Today in Major League baseball, it is Jackie Robinson Day. The baseball pioneer is being remembered in all fifteen ballparks today, as it was 60 years ago today that he made his debut as a first baseman for the Brooklyn Dodgers in their Opening Day game against the Boston Braves at Ebbets Field in Brooklyn.
It was a momentous day, as it was the first time a black player played in a major league game in the 20th Century. (It is mistakenly thought that Robinson was the first black player ever in the majors. That is not true, as there were black players playing in the majors as late as 1884. They were unofficially banned from the game to please many Southerners who simply wouldn't play with black players. It is unfortunate that many of those black players are all but forgotten.)
MLB has done a nice job remembering Robinson, who was simply a trailblazer. Earlier this year, Ken Griffey Jr. asked baseball if he could wear number 42, which has been retired throughout the game, on the anniversary. His idea blossomed among many other players, and today, Coco Crisp, David Ortiz and DeMarlo Hale will wear the number for the Red Sox, as well as Willie Randolph will for the Mets.
But I found something very curious. The entire Los Angeles Dodgers team will wear 42, as that was the franchise Robinson played his entire career for. But why is EVERY player on the St. Louis Cardinals, Houston Astros, and Philadelphia Phillies wearing it? It is especially ironic that all the Cardinals and Phillies are wearing 42, as when Robinson came up in 1947, those were two of the teams that gave Robinson the hardest time, hurling racial abuse at him when they played the Dodgers. MLB should have just let a select number of players or coaches wear it. Letting an entire team wear it (besides the Dodgers) somehow cheapens the special nature of it.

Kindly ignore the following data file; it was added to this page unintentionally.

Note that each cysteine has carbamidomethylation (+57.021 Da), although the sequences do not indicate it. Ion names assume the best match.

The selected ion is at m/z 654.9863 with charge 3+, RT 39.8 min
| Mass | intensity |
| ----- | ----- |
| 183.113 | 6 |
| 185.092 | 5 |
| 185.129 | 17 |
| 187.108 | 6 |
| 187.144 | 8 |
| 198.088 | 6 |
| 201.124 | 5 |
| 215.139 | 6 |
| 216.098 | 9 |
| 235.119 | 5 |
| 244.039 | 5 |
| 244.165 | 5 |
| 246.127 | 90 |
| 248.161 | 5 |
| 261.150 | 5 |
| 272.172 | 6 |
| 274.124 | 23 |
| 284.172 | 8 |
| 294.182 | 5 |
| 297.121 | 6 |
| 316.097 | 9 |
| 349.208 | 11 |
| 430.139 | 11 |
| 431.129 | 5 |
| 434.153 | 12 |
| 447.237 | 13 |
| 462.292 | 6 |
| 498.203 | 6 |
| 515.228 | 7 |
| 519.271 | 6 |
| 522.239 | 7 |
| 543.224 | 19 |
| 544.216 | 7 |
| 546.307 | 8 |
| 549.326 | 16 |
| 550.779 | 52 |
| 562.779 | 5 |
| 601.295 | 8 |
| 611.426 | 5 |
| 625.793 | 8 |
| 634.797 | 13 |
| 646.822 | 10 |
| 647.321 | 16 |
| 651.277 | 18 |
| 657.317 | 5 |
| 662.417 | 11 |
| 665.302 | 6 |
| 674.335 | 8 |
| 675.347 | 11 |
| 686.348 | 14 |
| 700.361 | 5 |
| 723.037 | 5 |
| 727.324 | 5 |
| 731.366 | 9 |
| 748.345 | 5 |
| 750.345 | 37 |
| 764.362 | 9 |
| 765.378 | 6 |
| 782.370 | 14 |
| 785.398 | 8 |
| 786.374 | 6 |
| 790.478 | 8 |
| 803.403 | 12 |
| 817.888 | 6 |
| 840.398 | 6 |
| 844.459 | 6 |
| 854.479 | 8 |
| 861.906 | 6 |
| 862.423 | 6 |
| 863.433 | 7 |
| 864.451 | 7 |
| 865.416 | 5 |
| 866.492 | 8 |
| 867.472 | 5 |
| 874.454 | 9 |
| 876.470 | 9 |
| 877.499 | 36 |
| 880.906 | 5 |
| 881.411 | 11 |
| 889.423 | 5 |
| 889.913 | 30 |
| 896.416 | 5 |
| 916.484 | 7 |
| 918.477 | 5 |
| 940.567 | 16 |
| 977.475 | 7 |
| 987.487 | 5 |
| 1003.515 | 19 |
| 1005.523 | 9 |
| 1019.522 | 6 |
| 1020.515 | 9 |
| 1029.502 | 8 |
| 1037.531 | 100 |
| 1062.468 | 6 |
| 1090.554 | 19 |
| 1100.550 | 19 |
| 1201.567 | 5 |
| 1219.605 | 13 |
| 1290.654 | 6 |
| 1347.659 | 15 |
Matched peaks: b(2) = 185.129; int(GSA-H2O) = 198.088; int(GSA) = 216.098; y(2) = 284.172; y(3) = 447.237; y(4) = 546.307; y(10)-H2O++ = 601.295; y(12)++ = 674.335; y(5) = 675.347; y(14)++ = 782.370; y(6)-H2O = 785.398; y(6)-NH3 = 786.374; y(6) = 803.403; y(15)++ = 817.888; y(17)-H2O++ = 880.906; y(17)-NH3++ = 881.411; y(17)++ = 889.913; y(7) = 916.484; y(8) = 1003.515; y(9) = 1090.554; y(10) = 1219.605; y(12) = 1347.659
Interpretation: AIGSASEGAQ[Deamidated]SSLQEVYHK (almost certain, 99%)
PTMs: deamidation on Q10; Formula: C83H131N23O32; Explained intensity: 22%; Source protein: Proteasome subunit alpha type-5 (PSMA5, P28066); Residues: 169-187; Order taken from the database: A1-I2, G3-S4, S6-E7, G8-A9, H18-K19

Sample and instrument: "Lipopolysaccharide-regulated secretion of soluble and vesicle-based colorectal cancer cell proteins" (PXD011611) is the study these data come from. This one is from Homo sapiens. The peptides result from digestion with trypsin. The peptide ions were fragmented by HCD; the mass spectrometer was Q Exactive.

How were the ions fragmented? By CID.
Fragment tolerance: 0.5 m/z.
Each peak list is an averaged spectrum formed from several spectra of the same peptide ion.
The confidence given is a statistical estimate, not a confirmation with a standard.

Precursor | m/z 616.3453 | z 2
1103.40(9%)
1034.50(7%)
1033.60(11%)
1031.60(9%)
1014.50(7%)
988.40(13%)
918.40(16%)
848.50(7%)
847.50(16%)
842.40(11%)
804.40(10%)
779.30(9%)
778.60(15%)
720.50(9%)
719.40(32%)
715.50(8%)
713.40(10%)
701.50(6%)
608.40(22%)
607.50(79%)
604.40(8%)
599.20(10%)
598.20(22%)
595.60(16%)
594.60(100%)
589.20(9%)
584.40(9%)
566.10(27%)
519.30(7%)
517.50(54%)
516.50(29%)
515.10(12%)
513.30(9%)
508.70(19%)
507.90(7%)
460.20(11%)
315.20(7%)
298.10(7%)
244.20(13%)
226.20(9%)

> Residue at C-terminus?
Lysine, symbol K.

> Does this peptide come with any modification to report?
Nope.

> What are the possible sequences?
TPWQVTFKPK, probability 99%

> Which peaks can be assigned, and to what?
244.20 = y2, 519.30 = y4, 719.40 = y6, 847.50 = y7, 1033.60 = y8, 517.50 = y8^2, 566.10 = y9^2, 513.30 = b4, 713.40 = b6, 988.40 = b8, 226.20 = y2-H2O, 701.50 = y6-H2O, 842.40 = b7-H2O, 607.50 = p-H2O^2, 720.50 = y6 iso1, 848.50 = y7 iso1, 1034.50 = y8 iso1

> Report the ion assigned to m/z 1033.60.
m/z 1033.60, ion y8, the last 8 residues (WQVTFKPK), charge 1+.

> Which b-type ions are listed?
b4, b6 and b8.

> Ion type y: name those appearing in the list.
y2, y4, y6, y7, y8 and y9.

It is well-known that Jackie Robinson had an extremely difficult time in his first years in the majors. He faced death threats, abuse from other players and fans, teammates that resented his presence, and hotels that wouldn't serve him. His career was unlike any other player, before or since. He had not just all of Black America watching his every move, but that of White America as well. Every black player should thank him every night for what he went through to integrate the game. They have reaped the benefits of his sacrifice.
I saw Jackie Robinson once in person. I was 10 in 1972, and Gil Hodges died suddenly that April of a heart attack. His funeral was held in a Catholic church near my home in Brooklyn, just 11 blocks away, and my father, my sisters and I viewed the proceedings from across the street, with hundreds of others. A whole bunch of players from past and present came, and I'll never forget seeing what appeared to be an elderly black man with white hair get out of a car. A man near me said, "That's Jackie Robinson." And it was. The late Dodgers announcer Red Barber once said that everything Robinson went through probably took many years off his life, and in 1972, he was just 53 years old, but he looked much older. He died six months later, of complications from diabetes.
The bad weather in the East will prevent some players from wearing 42 today, and that is a shame. But MLB is to be commended for remembering a brave man who 60 years ago today took the baseball field and changed the game forever.